An Aberdeen family today paid tribute to a woman whose “positivity” inspired all who met her.
Fitness instructor Bev Gove, who passed away after a battle with brain cancer, was known by many for her zest for life.
Bev, 53, from Bridge of Don, died on January 17 after being diagnosed last summer.
Daughter Bex, 21, said: “Positivity was her word, she never cried.
“She was an amazing mother.
“She did everything for me and was always the first person to argue my case.
“At Christmas I went to Build a Bear and dressed a teddy in gym gear and sewed in a heart.
“My mum called him ‘Mr Snuggles’, which was the name of a bear she had given me when I was a child.
“She had it with her all the time.”
Bex, a media studies student in Glasgow, remembers her mum as having a keen sense of adventure.
Last March Bev, who taught at venues all over the city, took her daughter skiing in the Alps for her 21st birthday.
Bex said: “The first day conditions were really bad.
“We’d bought new goggles but we’d forgotten to remove the cellophane from the inside, so things looked really blurry.
“And we thought it was the blizzard.
“I will never be able to thank my mum enough for all that she has done for me and for making me the woman I am today.”
Since Bev’s death hundreds of people have paid tribute to her on social media.
Bev’s mum Audrey, 76, and dad John, 80, have also been struck by the impact Bev had on people.
Audrey, from Hilton, said: “All her friends are amazing.
“We had someone get in touch from Northern Ireland who knew Bev when she was 17.
“She was so busy I used to say to her – when do we get slotted in?
“Even when she was very ill she would speak about getting back up on her feet and driving again.”
John said: “She was a proper tomboy but she never brought us any worries.”
Bev, a former Cornhill Primary and Hilton Academy pupil, had started taking keep fit classes at Amerada Hess, where she worked for many years, before qualifying as an aerobics instructor in 1995.
In 2004 she won a national competition after creating the concept of fit zone, a workout for the mind and body using mats.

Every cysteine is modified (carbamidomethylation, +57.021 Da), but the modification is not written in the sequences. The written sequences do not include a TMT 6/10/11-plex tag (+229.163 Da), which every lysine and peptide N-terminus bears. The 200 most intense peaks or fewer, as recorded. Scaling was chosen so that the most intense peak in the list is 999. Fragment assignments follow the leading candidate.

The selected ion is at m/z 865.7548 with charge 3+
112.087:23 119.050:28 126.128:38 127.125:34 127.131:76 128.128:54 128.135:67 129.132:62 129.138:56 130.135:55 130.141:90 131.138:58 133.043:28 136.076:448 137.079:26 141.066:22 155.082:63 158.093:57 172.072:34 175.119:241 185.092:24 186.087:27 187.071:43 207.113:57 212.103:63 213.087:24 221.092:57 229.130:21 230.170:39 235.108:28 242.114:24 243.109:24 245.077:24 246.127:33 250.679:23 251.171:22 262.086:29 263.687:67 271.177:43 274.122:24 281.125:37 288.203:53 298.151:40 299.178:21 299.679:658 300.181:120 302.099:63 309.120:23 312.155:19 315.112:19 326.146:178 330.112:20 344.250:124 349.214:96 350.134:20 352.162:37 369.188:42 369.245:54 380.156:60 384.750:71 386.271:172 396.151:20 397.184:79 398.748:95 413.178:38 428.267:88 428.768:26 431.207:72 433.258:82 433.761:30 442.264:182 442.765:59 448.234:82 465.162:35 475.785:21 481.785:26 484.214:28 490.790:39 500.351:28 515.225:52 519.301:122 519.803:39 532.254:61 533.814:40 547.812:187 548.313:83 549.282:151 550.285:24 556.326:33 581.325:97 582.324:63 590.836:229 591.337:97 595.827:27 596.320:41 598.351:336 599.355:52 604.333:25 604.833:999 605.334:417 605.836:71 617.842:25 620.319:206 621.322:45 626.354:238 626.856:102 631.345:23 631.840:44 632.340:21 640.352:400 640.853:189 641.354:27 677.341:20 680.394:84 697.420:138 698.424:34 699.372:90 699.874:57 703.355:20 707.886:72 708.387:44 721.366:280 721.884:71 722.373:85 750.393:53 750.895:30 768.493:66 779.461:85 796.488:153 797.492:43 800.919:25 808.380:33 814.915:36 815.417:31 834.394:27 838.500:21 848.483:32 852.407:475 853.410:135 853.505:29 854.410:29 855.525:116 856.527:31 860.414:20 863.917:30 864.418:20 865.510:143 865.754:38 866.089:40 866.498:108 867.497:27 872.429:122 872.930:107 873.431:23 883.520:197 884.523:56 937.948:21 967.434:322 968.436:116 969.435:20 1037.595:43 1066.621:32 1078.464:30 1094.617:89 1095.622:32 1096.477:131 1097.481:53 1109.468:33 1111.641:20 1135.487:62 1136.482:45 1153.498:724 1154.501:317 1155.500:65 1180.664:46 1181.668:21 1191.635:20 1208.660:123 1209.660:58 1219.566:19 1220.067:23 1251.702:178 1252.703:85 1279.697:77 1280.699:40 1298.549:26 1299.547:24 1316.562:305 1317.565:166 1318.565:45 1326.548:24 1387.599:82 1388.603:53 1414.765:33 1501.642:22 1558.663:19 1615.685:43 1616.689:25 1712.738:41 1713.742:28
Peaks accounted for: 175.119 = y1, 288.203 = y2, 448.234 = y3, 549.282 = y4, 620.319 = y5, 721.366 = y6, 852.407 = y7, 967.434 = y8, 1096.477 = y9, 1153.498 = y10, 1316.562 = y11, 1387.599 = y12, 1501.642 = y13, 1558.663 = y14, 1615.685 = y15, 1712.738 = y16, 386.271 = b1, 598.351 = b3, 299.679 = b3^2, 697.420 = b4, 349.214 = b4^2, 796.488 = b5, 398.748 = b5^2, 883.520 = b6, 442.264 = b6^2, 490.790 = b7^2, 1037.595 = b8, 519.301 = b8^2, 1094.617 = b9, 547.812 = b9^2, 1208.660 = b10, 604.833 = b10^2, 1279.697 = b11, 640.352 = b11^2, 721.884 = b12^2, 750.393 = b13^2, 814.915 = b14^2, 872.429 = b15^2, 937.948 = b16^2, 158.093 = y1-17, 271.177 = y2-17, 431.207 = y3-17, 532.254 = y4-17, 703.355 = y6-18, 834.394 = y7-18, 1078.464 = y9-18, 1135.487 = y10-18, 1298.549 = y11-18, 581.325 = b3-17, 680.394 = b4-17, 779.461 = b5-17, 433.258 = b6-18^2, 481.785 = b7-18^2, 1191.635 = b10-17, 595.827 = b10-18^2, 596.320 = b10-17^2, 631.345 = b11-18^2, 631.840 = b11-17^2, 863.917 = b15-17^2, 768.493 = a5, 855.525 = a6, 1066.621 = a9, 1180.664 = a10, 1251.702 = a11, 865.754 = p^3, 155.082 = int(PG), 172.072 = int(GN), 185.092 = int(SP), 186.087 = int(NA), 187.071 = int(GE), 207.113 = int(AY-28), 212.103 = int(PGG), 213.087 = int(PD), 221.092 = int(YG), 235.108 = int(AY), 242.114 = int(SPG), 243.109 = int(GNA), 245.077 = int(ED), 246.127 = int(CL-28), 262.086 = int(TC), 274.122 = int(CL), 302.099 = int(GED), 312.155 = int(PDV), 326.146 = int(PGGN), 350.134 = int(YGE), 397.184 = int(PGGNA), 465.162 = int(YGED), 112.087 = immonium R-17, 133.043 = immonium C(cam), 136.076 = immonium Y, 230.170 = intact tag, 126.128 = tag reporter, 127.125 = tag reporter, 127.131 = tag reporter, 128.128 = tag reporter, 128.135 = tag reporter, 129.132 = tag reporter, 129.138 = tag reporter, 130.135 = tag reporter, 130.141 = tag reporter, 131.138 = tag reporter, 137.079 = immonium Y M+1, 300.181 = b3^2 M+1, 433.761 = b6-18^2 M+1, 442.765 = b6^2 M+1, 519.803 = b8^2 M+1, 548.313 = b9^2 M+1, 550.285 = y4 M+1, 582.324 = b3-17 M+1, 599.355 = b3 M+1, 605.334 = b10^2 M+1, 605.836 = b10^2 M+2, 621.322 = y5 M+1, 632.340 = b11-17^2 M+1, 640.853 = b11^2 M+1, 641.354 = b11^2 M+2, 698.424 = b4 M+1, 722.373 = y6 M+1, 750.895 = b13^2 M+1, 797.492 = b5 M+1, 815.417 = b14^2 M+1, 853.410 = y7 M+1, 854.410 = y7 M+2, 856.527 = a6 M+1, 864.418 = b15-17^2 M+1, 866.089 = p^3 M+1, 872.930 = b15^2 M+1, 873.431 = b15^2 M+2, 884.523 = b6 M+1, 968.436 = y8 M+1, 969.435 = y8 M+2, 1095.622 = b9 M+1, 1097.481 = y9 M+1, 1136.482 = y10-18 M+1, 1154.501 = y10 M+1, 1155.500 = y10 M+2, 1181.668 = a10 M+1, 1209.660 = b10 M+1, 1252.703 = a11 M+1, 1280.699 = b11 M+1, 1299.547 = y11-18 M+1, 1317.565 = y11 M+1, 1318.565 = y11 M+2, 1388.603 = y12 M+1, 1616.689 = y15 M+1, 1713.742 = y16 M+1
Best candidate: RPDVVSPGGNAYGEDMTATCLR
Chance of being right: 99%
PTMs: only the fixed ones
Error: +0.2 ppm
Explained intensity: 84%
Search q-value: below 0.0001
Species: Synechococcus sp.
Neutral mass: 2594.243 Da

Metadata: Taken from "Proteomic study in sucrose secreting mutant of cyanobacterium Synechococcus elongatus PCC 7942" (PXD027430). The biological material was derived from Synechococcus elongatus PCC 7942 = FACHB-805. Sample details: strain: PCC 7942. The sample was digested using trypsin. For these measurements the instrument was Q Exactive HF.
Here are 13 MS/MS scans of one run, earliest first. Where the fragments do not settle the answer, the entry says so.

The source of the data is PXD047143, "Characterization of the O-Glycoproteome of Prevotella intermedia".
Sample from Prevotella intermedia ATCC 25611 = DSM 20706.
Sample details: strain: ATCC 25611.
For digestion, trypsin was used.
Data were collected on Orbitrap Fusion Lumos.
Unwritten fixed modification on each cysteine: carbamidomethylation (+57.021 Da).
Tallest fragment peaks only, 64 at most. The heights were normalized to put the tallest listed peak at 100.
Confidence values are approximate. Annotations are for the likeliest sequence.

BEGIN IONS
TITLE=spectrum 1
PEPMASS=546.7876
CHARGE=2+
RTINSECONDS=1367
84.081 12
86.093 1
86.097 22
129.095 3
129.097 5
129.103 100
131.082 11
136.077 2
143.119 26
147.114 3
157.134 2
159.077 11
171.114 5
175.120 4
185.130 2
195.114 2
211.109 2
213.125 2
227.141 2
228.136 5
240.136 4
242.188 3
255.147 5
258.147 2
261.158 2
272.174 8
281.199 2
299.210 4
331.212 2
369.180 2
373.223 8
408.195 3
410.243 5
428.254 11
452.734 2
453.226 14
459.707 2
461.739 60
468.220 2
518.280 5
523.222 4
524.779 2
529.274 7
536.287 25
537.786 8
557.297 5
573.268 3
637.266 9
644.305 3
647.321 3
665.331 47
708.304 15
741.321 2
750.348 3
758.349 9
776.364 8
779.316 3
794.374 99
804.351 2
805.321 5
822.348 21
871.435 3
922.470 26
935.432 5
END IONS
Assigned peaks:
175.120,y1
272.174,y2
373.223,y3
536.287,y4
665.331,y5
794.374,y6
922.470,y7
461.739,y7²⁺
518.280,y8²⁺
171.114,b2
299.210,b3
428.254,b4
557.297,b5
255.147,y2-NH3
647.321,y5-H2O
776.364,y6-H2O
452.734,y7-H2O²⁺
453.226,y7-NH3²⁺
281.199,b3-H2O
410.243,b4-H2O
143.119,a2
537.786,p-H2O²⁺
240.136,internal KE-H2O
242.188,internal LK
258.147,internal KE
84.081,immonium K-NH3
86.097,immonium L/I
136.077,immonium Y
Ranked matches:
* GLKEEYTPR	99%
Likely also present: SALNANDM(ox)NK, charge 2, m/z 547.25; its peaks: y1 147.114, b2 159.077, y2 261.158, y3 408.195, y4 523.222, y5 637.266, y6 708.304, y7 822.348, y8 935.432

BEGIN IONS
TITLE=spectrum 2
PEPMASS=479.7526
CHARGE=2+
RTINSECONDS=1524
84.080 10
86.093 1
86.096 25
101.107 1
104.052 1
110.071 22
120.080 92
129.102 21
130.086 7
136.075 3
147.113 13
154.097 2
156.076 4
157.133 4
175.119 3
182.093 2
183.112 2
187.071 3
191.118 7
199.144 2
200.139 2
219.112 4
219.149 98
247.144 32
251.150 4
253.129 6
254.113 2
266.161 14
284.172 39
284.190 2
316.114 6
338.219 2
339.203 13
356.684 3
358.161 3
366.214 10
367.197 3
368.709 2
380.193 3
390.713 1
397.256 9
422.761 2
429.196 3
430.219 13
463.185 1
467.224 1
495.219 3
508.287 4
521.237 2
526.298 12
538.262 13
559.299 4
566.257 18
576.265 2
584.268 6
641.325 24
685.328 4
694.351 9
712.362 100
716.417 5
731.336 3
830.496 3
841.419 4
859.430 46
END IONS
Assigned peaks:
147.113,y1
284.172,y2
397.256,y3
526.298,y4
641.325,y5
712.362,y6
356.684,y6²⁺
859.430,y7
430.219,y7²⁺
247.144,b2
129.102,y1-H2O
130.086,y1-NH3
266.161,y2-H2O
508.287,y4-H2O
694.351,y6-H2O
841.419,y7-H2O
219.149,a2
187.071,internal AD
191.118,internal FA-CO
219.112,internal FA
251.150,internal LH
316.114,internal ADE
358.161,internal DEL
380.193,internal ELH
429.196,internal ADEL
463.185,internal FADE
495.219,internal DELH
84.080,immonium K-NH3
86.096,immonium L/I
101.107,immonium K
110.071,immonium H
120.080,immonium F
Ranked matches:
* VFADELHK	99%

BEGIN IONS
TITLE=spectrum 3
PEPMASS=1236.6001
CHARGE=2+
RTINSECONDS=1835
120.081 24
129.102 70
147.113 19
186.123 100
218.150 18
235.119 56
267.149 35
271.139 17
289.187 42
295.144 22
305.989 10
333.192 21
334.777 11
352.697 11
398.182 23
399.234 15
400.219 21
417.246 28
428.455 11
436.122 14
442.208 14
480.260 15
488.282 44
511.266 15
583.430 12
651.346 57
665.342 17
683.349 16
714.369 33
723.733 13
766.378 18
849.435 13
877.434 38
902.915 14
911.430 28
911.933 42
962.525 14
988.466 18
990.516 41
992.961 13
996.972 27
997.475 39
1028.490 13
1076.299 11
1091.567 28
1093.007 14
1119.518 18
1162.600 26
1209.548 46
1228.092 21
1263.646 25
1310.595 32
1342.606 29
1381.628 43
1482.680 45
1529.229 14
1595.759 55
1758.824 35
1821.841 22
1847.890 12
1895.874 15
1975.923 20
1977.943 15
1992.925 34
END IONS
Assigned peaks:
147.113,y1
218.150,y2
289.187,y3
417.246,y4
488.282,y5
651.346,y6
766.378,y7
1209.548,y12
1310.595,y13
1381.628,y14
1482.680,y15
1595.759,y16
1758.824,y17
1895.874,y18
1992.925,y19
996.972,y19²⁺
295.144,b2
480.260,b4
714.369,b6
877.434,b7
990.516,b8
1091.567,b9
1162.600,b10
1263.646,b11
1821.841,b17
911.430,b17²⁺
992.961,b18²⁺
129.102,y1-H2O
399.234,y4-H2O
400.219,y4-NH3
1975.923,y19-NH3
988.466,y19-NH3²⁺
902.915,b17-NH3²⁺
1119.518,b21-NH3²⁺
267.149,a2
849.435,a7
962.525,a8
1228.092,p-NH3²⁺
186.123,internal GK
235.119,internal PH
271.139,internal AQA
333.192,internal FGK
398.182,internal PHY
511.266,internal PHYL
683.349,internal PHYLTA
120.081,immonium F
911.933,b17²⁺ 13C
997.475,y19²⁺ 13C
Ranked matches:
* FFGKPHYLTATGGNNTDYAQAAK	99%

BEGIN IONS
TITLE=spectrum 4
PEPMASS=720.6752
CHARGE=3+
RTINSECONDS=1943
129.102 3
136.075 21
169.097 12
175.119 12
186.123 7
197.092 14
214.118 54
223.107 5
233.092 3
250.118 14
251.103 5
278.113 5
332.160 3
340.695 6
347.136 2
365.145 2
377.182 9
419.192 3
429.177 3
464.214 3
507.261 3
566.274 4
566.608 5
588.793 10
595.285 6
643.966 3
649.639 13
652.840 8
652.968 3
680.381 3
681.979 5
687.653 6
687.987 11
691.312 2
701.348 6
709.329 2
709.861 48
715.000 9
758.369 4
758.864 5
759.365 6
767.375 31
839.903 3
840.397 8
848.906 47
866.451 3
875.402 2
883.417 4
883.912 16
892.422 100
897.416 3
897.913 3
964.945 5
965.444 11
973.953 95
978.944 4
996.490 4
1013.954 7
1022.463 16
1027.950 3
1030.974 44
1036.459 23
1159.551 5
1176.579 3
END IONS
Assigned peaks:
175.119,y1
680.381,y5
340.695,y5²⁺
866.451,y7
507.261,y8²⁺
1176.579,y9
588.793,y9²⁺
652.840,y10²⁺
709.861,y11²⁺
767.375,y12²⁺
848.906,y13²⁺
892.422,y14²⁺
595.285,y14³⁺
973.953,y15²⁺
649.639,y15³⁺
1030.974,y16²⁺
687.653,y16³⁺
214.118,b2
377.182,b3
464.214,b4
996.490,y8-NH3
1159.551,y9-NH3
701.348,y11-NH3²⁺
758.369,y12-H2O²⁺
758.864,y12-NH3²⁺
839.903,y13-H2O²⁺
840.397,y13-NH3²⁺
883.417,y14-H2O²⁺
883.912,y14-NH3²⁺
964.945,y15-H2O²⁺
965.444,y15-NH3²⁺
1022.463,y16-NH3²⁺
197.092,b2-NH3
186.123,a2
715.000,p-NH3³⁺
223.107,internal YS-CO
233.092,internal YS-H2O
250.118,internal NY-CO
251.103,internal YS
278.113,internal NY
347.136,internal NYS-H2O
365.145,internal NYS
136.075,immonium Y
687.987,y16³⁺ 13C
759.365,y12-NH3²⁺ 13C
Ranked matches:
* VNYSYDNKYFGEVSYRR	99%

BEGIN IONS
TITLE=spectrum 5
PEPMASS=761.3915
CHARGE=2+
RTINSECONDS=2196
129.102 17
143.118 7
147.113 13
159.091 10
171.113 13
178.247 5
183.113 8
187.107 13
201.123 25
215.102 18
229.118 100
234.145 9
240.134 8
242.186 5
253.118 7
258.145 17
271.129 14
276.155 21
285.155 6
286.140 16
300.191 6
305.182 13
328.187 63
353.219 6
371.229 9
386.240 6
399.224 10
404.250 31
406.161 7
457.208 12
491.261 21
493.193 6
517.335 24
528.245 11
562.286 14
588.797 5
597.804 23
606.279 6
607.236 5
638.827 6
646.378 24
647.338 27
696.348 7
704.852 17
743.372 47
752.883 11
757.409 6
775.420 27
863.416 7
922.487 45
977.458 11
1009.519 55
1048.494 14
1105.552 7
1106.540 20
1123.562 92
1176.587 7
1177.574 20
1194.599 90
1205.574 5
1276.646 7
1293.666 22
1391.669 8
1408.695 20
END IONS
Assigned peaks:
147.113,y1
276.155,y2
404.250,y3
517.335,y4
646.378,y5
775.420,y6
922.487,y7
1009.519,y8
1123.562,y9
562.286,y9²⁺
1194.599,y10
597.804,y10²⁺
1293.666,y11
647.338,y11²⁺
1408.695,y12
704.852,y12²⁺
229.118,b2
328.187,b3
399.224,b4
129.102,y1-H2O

Audrey said: “She poured her life into it.
“She travelled all over Britain as well as China and the United States promoting it.”
Between working as a personal assistant at Technip, Bev took classes at gyms and community centres across the city, building up a loyal following of fitness enthusiasts.
Her health started to deteriorate last July when she was plagued by severe headaches.
She was admitted to hospital and an MRI showed that Bev had three brain tumours, two of which were inoperable.
Sister Lori, 44, who lives in Perth, Australia, said: “I loved my sister with all my heart and am absolutely devastated she has gone.
“We really bonded when Bex was born and gave me the best job ever being Auntie Lori.
“I will treasure our skiing trips, girlie holidays to Tenerife and our ridiculous sense of humour we shared. ”
Scott Skinner, 52, a forklift driver, was Bev’s boyfriend of the last five years.
He said: “Bev had hundreds of friends, so we were always at parties and weddings.
“Every year we had two or three holidays.
“We visited Vietnam, Kuala Lumpur…
“She was somebody who got things done, who took charge.
“She was a very positive person, which made me more positive.
“I feel grateful to have had her in my life.”
When she was close to dying, Bev often spoke to her parents about her beloved grandparents, Jane and Richard Cowie.
The night Bev died, her mum had gently massaged her head, lulling her asleep.
Audrey said: “I went home and when the phone rang later I just knew.
“I firmly believed she decided to just go.”
Bev’s funeral will take place at Aberdeen Crematorium’s West Chapel at 1.15pm on Monday.